Can studying history be of any importance?

Discuss the March 2021 Philosophy Book of the Month, The Biblical Clock: The Untold Secrets Linking the Universe and Humanity with God’s Plan by Daniel Friedmann.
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Sculptor1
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Re: Can studying history be of any importance?

Post by Sculptor1 »

Sushan wrote: March 2nd, 2021, 8:49 pm
Sculptor1 wrote: March 2nd, 2021, 5:17 pm What an odd Book choice by a Forum whose rules include a proscription on preaching.

"These forums are not for preaching, non-philosophical sermons or making religious or other assertions without providing any argument for them. There is a big different between a philosophy of religion forum versus a religion forum."
I agree with you for certain extent. That is why I have forwra seperate topic to discuss about the author's true intention behind this book.

But I won't consider this as completely preaching, since there is no mentioning about the modern Christian beliefs or even about Jesus. This book is mainly based in ancient scriptures and work of scholars, whose main way of proving things was apologia. So I think that we are currently not supporting any preaching through this forum
I'm sorry - have I made a mistake?
Surely the book in question is "The Biblical Clock: The Untold Secrets Linking the Universe and Humanity with God’s Plan".
This book is just about preaching. Worst still it is using scripture as a means to prove that preaching to be true.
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Re: Can studying history be of any importance?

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Sculptor1 wrote: March 3rd, 2021, 5:08 am
Sushan wrote: March 2nd, 2021, 8:49 pm
Sculptor1 wrote: March 2nd, 2021, 5:17 pm What an odd Book choice by a Forum whose rules include a proscription on preaching.

"These forums are not for preaching, non-philosophical sermons or making religious or other assertions without providing any argument for them. There is a big different between a philosophy of religion forum versus a religion forum."
I agree with you for certain extent. That is why I have forwra seperate topic to discuss about the author's true intention behind this book.

But I won't consider this as completely preaching, since there is no mentioning about the modern Christian beliefs or even about Jesus. This book is mainly based in ancient scriptures and work of scholars, whose main way of proving things was apologia. So I think that we are currently not supporting any preaching through this forum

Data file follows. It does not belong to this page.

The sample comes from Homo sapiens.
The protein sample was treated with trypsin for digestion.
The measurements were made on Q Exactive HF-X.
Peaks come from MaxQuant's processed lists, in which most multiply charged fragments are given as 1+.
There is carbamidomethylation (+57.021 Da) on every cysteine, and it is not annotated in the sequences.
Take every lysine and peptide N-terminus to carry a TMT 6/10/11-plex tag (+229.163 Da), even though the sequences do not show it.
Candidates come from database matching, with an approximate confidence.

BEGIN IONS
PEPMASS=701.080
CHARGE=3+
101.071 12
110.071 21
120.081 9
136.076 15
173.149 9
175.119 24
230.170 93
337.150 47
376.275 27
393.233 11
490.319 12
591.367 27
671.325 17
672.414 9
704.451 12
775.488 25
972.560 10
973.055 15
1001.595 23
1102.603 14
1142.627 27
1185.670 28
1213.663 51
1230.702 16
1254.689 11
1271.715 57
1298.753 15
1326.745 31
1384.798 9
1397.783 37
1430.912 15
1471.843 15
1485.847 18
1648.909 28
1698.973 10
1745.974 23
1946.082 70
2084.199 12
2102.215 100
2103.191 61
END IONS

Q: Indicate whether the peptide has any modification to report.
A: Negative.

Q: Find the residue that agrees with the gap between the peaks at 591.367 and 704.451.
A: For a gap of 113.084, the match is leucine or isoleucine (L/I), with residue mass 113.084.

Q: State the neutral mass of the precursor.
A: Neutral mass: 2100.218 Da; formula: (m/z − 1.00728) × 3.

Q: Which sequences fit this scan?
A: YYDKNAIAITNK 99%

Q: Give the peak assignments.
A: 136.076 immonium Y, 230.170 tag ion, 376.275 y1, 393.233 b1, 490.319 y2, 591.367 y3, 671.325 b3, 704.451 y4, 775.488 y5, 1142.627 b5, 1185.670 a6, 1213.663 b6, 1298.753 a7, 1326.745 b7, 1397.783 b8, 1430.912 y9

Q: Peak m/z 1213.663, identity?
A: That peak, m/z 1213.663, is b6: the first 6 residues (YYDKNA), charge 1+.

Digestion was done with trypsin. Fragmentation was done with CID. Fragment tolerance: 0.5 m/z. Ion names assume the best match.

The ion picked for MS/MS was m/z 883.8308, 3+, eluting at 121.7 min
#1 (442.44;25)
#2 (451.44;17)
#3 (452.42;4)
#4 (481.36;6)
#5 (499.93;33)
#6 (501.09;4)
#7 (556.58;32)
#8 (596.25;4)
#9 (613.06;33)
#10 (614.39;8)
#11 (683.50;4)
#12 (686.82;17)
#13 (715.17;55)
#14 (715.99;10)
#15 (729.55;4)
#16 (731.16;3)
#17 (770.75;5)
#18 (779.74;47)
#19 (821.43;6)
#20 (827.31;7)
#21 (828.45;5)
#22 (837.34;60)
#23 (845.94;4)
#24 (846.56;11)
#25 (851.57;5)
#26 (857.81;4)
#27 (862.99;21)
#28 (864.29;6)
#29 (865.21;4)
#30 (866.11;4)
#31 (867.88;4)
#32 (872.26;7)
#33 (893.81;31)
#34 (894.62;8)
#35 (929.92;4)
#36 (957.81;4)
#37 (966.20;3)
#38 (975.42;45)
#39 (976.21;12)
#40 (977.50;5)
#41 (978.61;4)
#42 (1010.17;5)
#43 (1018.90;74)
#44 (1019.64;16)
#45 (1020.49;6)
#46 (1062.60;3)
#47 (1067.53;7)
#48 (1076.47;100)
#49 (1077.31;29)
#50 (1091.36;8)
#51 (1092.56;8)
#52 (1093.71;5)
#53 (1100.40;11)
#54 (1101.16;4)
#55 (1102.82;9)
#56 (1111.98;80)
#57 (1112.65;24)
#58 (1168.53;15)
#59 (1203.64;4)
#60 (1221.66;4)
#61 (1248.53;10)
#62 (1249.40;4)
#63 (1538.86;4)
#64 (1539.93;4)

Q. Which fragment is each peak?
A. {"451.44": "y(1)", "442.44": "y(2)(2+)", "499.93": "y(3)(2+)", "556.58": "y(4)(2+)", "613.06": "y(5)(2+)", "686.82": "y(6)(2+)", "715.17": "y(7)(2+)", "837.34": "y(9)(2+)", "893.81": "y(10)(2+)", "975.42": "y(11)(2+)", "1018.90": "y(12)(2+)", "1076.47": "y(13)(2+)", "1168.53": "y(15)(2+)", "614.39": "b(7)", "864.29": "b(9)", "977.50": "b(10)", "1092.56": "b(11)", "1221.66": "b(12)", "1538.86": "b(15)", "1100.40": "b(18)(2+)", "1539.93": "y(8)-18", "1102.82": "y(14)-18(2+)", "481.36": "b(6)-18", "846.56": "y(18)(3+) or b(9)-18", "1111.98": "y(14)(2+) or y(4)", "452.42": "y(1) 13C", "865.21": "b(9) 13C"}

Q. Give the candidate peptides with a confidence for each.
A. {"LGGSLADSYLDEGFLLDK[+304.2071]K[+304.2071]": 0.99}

I'm sorry - have I made a mistake?
Surely the book in question is "The Biblical Clock: The Untold Secrets Linking the Universe and Humanity with God’s Plan".
This book is just about preaching. Worst still it is using scripture as a means to prove that preaching to be true.
As far as I see, preaching is delivering sermons or religious speech to a gathering. Maybe this author has done so indirectly, but this book is presented as a scientific/philosophical document which discusses about Christian belief systems and their scientific validity. I think it has enough philosophy to be considered for a discussion in this forum, as the philosophical book of the month
“There is only one thing a philosopher can be relied upon to do, and that is to contradict other philosophers”

– William James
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Re: Can studying history be of any importance?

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evolution wrote: March 3rd, 2021, 4:35 am
Sushan wrote: March 2nd, 2021, 12:55 pm The author has explained a pattern with regard to the events which were related to fulfilling God's Divine Plan.
Who is the author that you are referring to here?

Did that author mention what God's divine plan is exactly?

If yes, then what is God's divine plan exactly?
Sushan wrote: March 2nd, 2021, 12:55 pm He shows that, though the specific events are different, they follow a common pattern, so based on that we can predict what may come next when few of the initial events of the pattern occur. The author has used this to predict a future war against Israel by other powerful nations.
In general terms of speaking, do you believe in the concept of "history repeats itself"?
History, itself, does not repeat itself. Some human beings, however, may keep repeating and doing the same things over and over, but if when they are doing this, they are expecting the same results, then there is a name for this phenomena.